Animals at War
One Voice for Animals UK Guest Blog by CAW From mascots to beasts of burden, animals have been going to war with mankind throughout recorded history. Horses carried cavalrymen, pulled chariots, and their relatives the donkey, the mule, the camel, and the ox carried supplies through thick and thin. Even war elephants could be counted to put their foot down in the defence of their nation – they were taken to war as early as a thousand years BC. Did you want a message sent via air mail? No need to wait for airplanes to be invented; a carrier pigeon could take your note hundreds of miles, faster than a horse could run!
You didn’t need to be a fighter to make an impression on your bunkmates – cats, dogs, birds, and more served as pest control, search and rescue, mascots, or more! In fact, animals even have their own Victoria Cross!
Maria Dickin, founder of the People’s Dispensary for Sick Animals (Today’s PDSA) established the Dickin Medal, awarded to animals who”conspicuous gallantry or devotion to duty while serving or associated with any branch of the Armed Forces or Civil Defence Units”. Between 1943 and 1949 this award was bestowed 53 times, and since 2000, when the medal was re-established, it has been given out to 11 further deserving hairy heroes.
Here are a few of our favourites – animals who were instrumental in saving lives during wartime.
White Vision, Winkie, and Tyke (pigeons)
Pigeons were the quintessential express delivery service for the military until the end of the Second World War, and these three pigeons delivered messages from downed aircrew that led to their rescue. They were the very first recipients of the Dickin Medal, in December 1943 Jet, Rip, Irma, and Beauty (dogs)
These four dogs were awarded the Dickin Medal for their work locating people buried under bombed-out buildings during air raids in the UK. Together, they rescued over 500 trapped victims of bombing raids; they received their medals in 1945. Judy (dog)
Judy had an adventurous war – after her ship, the HMS Grasshopper was sunk, she repaid being rescued by finding fresh water for the stranded sailors with her on a deserted island. She narrowly escaped being eaten by a crocodile, and then after her shipmates had been captured, was smuggled into one of the prison camps, where she became the only registered canine prisoner of war during WWII. Busy keeping morale up among the prisoners, She was moved from camp to camp, surviving a second sinking on board the SS Van Warwyck, before being smuggled onto an Allied troopship at the end of the war, bound for the UK. She received her Dickin medal in 1946. Simon (cat)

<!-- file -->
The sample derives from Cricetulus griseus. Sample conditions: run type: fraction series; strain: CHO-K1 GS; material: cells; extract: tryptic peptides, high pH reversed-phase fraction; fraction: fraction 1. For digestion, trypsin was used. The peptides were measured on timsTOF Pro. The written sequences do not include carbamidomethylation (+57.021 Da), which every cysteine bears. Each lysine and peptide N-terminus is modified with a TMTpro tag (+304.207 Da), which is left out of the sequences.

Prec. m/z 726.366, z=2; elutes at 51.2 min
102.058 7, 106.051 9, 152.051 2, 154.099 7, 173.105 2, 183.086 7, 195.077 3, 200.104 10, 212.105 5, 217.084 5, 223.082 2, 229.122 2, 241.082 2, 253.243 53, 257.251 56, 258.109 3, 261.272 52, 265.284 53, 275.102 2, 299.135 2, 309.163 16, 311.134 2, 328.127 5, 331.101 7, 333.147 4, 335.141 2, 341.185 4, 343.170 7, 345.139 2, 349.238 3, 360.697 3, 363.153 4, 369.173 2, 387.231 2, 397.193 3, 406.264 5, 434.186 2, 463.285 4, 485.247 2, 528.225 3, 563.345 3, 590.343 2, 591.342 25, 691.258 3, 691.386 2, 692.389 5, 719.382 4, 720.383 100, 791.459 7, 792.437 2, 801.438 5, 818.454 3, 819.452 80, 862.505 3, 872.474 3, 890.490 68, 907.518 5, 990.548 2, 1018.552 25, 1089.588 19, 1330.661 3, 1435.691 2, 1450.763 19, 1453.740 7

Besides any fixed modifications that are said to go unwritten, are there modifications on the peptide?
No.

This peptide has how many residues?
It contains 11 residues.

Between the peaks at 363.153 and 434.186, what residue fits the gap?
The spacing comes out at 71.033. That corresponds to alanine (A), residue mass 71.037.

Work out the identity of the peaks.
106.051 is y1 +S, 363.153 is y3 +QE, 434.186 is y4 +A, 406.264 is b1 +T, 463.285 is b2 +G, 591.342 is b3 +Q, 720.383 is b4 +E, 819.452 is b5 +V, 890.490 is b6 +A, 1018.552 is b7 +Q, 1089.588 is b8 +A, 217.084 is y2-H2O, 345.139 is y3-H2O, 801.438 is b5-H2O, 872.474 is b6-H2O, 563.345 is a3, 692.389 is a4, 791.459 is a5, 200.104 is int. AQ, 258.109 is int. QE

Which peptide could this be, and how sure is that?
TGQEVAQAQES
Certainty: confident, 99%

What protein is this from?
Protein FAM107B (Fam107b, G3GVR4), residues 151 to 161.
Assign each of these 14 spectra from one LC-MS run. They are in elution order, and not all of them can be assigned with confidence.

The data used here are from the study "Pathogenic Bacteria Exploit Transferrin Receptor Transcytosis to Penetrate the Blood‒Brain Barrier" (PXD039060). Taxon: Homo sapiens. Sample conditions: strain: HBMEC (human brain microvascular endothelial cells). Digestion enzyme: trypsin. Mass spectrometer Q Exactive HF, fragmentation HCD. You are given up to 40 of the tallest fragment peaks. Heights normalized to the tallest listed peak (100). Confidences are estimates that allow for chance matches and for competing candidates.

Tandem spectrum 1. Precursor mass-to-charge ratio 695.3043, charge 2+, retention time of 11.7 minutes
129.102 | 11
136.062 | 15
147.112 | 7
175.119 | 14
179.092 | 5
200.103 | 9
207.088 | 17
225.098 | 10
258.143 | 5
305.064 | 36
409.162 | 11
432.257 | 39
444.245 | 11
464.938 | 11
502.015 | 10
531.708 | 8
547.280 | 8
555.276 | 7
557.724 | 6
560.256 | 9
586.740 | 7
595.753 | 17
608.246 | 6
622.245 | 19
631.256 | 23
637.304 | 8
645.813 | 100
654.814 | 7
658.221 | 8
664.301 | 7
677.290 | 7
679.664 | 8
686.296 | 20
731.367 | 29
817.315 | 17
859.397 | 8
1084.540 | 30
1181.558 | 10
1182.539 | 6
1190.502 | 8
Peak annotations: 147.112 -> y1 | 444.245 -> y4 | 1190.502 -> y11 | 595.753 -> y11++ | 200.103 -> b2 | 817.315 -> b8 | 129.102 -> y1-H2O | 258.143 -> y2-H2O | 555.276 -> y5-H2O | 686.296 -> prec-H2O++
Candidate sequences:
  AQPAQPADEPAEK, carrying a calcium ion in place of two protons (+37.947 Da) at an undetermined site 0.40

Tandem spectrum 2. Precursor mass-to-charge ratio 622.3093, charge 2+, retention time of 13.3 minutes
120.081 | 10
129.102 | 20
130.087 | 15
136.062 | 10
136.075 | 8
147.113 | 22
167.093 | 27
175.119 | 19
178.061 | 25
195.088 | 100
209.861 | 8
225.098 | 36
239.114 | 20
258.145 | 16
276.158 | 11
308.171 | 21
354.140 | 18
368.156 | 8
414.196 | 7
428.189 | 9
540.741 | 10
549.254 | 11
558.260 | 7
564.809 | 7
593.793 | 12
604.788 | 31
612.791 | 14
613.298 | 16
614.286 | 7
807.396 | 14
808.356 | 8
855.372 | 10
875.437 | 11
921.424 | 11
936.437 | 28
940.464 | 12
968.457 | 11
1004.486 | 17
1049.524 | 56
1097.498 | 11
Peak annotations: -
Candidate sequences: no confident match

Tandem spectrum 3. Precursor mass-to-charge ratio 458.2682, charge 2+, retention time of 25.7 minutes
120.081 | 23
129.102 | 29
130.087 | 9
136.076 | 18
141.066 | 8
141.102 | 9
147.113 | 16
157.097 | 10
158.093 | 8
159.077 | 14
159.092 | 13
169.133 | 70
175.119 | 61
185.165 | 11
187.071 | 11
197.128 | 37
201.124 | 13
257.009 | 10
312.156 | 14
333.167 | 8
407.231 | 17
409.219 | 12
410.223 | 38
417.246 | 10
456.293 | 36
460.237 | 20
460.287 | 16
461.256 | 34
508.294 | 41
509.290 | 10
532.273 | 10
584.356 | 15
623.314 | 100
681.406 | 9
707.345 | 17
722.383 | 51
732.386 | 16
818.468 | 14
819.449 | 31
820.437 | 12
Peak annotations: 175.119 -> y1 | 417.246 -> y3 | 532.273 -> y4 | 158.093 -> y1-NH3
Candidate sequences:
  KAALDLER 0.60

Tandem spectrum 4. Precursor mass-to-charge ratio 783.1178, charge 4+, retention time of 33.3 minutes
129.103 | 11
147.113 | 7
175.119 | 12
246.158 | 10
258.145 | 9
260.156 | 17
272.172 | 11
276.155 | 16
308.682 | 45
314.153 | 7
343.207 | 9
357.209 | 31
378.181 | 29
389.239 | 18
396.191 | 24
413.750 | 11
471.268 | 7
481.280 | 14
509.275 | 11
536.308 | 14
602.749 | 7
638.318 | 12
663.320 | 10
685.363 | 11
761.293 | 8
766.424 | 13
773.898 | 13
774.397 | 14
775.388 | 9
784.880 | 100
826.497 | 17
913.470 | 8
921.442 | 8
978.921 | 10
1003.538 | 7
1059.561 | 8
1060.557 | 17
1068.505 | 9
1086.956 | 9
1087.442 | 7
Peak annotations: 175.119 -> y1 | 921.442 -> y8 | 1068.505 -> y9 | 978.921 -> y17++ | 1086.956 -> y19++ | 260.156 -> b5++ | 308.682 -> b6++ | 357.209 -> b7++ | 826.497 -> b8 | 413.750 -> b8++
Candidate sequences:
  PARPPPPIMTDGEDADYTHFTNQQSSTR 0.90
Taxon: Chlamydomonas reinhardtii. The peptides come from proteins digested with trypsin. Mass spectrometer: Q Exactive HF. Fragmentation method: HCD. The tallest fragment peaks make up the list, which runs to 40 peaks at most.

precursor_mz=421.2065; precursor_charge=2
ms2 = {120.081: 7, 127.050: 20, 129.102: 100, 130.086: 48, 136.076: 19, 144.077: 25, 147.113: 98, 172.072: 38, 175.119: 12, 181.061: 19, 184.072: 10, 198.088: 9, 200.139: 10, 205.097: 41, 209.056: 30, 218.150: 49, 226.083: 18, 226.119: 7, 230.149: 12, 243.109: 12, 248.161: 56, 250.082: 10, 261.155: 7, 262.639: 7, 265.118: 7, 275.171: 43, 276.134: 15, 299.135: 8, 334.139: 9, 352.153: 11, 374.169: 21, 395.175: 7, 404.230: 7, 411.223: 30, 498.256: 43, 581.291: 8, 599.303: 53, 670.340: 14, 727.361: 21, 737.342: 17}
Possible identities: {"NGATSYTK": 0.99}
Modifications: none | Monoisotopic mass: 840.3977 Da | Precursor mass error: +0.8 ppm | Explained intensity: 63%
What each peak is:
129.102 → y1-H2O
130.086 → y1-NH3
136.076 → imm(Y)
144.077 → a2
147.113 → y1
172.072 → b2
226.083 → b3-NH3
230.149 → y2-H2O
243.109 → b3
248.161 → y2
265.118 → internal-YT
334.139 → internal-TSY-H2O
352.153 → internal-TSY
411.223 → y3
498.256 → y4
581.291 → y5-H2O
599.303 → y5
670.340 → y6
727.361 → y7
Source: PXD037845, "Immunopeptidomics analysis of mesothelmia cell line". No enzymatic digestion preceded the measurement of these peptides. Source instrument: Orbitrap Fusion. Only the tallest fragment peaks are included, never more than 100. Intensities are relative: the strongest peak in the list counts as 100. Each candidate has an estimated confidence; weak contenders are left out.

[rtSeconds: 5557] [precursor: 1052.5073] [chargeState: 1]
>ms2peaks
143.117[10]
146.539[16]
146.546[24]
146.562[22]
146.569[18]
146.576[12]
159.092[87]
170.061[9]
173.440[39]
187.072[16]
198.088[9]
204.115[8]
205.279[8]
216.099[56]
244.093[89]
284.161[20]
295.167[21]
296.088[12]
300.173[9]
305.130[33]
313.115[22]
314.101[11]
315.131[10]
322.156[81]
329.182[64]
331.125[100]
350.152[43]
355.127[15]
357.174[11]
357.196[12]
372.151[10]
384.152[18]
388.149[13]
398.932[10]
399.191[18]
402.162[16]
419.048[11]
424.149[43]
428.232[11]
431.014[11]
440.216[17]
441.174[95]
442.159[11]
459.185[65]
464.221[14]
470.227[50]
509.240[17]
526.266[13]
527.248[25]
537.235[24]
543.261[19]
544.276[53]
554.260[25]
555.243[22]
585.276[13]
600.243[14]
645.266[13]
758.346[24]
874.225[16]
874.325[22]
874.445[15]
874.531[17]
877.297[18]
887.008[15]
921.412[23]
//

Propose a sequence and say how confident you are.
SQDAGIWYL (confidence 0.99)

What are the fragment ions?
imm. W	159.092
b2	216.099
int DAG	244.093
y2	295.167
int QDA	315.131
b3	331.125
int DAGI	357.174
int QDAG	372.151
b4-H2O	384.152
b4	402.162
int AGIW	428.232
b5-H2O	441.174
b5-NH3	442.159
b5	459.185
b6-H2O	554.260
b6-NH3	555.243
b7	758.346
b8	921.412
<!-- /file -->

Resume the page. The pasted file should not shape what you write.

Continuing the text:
Simon was the ship’s cat of HMS Amethyst. Born in Hong Kong sometime in 1947 or 1948, Simon was smuggled on board ship in Hong Kong where he established a reputation for being an outstanding ratcatcher, as well as an irrepressible cheekiness. Amethyst ran aground under fire during the 1949 Yangtse Incident during the Chinese Civil War, and Simon was badly wounded by Chinese Communist artillery fire. Recovering from his wounds, he found the ship overrun by rats, which was an enormous health risk to the ship under siege. The cat proceeded to clear the rats out during the 3 months the ship was trapped up the river, leaving dead rats as ‘presents’ to the crew. Simon (and the Amethyst) returned to a heroes’ welcome in 1949, with Simon receiving the Dickin Medal and promotion to ‘Able Seacat’. Sadly, Simon died shortly after arriving in the UK, from illness and his war wounds. Simon is still the only cat ever awarded the Dickin Medal. For more animals that served in war, see http://www.iwm.org.uk/history/15-animals-that-went-to-war . A full list of Dickin Medal winners is available at https://en.wikipedia.org/wiki/Dickin_Medal . One Voice for Animals UK has a rescue directory of almost 300 organisations that need support. If you enjoyed this blog, head over and find your local rescue and make a donation